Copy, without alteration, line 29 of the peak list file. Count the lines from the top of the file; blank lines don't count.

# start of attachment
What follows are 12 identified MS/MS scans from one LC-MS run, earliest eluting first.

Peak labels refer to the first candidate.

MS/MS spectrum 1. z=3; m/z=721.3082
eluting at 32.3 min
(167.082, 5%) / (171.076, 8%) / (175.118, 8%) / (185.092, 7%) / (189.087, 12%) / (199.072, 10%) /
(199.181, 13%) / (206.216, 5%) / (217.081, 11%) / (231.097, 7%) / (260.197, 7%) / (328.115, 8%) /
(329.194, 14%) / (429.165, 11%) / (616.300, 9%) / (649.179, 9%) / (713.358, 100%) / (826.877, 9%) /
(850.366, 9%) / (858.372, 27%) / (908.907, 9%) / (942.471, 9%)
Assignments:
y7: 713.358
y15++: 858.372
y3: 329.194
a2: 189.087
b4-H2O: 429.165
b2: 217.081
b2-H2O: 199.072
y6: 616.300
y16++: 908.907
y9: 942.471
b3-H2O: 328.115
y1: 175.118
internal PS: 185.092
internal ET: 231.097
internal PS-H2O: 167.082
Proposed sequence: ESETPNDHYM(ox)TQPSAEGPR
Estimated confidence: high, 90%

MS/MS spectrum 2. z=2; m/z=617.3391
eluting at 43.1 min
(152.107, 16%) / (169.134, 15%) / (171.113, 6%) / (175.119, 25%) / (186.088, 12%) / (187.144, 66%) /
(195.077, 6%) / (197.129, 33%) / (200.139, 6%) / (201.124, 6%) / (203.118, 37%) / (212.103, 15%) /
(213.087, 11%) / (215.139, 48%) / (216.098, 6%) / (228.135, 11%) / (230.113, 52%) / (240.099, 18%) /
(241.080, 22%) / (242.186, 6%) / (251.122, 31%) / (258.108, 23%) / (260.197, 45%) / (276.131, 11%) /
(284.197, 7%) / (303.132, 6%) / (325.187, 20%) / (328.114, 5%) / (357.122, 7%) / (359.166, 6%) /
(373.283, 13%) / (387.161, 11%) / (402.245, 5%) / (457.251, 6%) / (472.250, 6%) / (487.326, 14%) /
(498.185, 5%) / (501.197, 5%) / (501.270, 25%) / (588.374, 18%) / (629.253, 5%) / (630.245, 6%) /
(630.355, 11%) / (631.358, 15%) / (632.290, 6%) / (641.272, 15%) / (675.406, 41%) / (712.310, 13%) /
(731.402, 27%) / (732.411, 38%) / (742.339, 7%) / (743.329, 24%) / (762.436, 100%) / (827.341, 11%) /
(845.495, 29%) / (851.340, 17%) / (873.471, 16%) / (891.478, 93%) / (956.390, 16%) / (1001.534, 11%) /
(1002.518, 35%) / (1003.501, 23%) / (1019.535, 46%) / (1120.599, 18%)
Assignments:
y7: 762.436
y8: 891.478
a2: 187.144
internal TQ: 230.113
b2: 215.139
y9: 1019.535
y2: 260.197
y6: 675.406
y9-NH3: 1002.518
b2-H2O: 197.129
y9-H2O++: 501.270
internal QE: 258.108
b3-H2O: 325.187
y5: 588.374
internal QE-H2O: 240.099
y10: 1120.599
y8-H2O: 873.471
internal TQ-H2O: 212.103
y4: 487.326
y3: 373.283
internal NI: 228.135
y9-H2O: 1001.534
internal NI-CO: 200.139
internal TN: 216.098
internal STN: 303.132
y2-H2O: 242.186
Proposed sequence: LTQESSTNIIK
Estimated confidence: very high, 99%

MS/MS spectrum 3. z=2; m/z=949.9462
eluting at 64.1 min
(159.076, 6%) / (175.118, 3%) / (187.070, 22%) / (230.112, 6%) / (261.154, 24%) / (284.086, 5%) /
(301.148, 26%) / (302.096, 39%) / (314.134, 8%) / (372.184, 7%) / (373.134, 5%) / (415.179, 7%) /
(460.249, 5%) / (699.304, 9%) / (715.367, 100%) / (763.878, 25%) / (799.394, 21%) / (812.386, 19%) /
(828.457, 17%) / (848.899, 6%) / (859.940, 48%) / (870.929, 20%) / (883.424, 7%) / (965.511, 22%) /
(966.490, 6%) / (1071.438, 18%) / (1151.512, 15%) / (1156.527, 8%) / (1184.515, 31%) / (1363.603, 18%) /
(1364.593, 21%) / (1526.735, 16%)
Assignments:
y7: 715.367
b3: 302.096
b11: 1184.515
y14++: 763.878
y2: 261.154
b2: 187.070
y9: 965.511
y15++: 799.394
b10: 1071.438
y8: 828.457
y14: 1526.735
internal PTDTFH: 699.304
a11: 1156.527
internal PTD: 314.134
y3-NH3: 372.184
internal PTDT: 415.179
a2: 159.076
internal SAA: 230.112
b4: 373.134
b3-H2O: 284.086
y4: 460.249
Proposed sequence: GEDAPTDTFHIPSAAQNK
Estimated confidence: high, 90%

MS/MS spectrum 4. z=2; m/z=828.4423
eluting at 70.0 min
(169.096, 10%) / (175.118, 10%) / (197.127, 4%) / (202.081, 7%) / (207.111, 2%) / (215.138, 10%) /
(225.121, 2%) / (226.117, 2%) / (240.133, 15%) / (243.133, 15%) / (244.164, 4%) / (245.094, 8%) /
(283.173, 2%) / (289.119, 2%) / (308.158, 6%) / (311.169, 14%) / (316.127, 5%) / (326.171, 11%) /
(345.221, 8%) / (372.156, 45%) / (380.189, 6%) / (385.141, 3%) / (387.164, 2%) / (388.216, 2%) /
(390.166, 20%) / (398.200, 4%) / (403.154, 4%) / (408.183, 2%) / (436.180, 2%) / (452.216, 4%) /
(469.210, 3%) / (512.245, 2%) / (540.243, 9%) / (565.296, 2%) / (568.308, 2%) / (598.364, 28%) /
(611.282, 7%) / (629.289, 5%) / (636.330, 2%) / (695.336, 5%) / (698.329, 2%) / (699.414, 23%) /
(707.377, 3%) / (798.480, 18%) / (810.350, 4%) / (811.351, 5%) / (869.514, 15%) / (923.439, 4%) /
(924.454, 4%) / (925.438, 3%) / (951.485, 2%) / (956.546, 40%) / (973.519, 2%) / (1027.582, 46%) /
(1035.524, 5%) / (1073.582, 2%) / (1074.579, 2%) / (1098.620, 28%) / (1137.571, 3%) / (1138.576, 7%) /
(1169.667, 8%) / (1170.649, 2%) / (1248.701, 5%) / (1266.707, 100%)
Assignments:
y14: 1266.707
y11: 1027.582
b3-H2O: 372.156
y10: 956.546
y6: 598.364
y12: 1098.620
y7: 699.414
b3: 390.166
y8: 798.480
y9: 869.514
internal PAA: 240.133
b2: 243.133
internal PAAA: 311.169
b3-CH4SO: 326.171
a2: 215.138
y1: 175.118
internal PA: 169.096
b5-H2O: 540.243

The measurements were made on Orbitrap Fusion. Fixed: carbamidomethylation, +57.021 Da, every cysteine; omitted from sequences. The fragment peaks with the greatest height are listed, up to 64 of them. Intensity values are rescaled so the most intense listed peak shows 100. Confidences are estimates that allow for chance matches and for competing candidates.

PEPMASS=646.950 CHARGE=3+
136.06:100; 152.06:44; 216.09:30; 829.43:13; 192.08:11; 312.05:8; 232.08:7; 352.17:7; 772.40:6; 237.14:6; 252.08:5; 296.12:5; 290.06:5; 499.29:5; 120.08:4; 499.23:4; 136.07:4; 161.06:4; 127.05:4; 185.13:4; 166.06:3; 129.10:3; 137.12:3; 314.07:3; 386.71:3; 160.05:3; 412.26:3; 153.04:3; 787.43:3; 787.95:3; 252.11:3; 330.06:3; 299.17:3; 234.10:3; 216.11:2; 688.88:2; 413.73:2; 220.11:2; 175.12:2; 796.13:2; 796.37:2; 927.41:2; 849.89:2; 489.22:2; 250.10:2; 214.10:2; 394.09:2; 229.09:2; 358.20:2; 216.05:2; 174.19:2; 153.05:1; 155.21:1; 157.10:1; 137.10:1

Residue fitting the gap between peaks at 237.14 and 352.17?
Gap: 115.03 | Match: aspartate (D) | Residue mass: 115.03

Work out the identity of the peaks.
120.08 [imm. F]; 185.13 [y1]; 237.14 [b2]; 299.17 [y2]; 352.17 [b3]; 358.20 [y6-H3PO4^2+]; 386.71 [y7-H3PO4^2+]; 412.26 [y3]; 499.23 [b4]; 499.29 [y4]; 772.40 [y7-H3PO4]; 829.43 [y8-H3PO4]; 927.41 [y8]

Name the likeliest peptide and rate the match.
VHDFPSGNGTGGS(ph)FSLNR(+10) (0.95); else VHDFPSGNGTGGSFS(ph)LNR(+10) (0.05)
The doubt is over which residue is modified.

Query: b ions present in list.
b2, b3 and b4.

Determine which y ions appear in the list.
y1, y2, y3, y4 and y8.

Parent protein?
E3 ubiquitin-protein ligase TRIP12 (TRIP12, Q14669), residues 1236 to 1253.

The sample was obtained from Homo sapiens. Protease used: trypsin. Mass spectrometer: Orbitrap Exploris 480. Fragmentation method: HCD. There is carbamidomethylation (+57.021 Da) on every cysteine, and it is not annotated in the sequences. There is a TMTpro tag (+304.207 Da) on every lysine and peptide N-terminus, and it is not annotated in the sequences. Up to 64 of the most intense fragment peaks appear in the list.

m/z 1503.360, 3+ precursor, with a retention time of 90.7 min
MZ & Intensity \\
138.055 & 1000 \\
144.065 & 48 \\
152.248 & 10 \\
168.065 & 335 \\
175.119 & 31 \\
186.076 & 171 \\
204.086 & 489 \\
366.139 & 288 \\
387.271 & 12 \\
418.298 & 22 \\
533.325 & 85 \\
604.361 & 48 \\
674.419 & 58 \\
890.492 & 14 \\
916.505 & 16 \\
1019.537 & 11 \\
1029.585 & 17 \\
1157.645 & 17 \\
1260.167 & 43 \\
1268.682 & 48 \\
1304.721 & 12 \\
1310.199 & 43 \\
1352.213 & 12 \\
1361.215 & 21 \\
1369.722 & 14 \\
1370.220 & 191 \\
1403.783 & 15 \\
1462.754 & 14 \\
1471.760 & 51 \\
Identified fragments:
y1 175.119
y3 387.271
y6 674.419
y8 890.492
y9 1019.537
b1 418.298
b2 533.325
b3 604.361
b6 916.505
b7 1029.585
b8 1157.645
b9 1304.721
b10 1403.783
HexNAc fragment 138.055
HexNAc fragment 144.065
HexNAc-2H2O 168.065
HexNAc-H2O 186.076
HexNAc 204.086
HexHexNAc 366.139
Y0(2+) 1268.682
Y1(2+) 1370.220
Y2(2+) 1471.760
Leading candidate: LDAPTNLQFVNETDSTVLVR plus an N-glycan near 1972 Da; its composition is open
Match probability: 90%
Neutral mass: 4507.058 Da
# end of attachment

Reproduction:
(152.107, 16%) / (169.134, 15%) / (171.113, 6%) / (175.119, 25%) / (186.088, 12%) / (187.144, 66%) /